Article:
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Open AccessArticle
Structural Studies of the Lipopolysaccharide of Aeromonas veronii bv. sobria Strain K133 Which Represents New Provisional Serogroup PGO1 Prevailing among Mesophilic Aeromonads on Polish Fish Farms
Int. J. Mol. Sci. 2021, 22(8), 4272; https://0-doi-org.brum.beds.ac.uk/10.3390/ijms22084272 - 20 Apr 2021
Viewed by 347
Abstract
In the present work, we performed immunochemical studies of LPS, especially the O-specific polysaccharide (O-PS) of Aeromonas veronii bv. sobria strain K133, which was isolated from the kidney of carp (Cyprinus carpio L.) during an outbreak of motile aeromonad infection/motile aeromonad septicemia [...] Read more.
In the present work, we performed immunochemical studies of LPS, especially the O-specific polysaccharide (O-PS) of Aeromonas veronii bv. sobria strain K133, which was isolated from the kidney of carp (Cyprinus carpio L.) during an outbreak of motile aeromonad infection/motile aeromonad septicemia (MAI/MAS) on a Polish fish farm. The structural characterization of the O-PS, which was obtained by mild acid degradation of the LPS, was performed with chemical methods, MALDI-TOF mass spectrometry, and 1H and 13C NMR spectroscopy. It was revealed that the O-PS has a unique composition of a linear tetrasaccharide repeating unit and contains a rarely occurring sugar 2,4-diamino-2,4,6-trideoxy-D-glucose (bacillosamine), which may determine the specificity of the serogroup. Western blotting and ELISA confirmed that A. veronii bv. sobria strain K133 belongs to the new serogroup PGO1, which is one of the most commonly represented immunotypes among carp and trout isolates of Aeromonas sp. in Polish aquacultures. Considering the increase in the MAI/MAS incidences and their impact on freshwater species, also with economic importance, and in the absence of an effective immunoprophylaxis, studies of the Aeromonas O-antigens are relevant in the light of epidemiological data and monitoring emergent pathogens representing unknown antigenic variants and serotypes. Full article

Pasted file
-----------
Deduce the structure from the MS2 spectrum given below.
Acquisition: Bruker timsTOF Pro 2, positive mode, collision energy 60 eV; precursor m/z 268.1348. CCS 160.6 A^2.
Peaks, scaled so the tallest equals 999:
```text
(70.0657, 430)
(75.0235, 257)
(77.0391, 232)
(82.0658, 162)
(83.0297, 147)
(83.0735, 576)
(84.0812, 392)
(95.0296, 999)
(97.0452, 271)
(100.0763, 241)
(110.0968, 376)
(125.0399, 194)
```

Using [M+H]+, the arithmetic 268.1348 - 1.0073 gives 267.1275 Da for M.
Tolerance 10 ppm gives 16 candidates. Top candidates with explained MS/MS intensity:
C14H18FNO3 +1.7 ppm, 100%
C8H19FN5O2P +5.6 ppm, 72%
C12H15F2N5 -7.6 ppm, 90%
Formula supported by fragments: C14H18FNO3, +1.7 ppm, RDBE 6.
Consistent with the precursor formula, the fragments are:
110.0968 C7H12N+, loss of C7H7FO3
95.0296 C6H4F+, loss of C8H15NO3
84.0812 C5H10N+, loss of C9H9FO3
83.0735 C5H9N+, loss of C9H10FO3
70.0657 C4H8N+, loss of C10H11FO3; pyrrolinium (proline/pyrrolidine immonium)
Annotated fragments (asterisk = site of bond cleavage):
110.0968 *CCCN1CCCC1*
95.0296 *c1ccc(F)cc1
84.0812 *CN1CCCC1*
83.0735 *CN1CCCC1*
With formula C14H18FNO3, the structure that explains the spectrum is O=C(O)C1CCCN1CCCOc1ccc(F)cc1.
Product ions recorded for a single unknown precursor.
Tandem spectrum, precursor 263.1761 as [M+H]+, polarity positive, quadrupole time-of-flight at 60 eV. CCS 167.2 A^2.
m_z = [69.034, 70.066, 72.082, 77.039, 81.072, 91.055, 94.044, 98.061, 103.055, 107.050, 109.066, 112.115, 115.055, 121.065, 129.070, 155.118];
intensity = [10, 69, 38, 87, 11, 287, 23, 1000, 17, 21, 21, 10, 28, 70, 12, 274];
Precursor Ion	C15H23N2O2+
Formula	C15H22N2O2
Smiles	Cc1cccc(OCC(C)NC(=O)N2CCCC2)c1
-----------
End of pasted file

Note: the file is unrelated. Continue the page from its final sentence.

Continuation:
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Open AccessArticle
Leucine Reconstitutes Phagocytosis-Induced Cell Death in E. coli-Infected Neonatal Monocytes—Effects on Energy Metabolism and mTOR Signaling
Int. J. Mol. Sci. 2021, 22(8), 4271; https://0-doi-org.brum.beds.ac.uk/10.3390/ijms22084271 - 20 Apr 2021
Viewed by 323
Abstract
MΦ differentiate from circulating monocytes (Mo). The reduced ability of neonatal Mo to undergo apoptosis after E. coli infection (phagocytosis-induced cell death (PICD)) could contribute to sustained inflammatory processes. The objective of our study was to investigate whether immune metabolism in Mo can [...] Read more.
MΦ differentiate from circulating monocytes (Mo). The reduced ability of neonatal Mo to undergo apoptosis after E. coli infection (phagocytosis-induced cell death (PICD)) could contribute to sustained inflammatory processes. The objective of our study was to investigate whether immune metabolism in Mo can be modified to gain access to pro-apoptotic signaling. To this end, we supplemented Mo from neonates and from adults with the branched amino acid leucine. In neonatal Mo, we observed increased energy production via oxidative phosphorylation (Oxphos) after E. coli infection via Seahorse assay. Leucine did not change phagocytic properties. In neonatal Mo, we detected temporal activation of the AKT and mTOR pathways, accompanied with subsequent activation of downstream targets S6 Kinase (S6K) and S6. FACS analyses showed that once mTOR activation was terminated, the level of anti-apoptotic BCL-2 family proteins (BCL-2; BCL-XL) decreased. Release of cytochrome C and cleavage of caspase-3 indicated involvement of the intrinsic apoptotic pathway. Concomitantly, the PICD of neonatal Mo was initiated, as detected by hypodiploid DNA. This process was sensitive to rapamycin and metformin, suggesting a functional link between AKT, mTOR and the control of intrinsic apoptotic signaling. These features were unique to neonatal Mo and could not be observed in adult Mo. Supplementation with leucine therefore could be beneficial to reduce sustained inflammation in septic neonates. Full article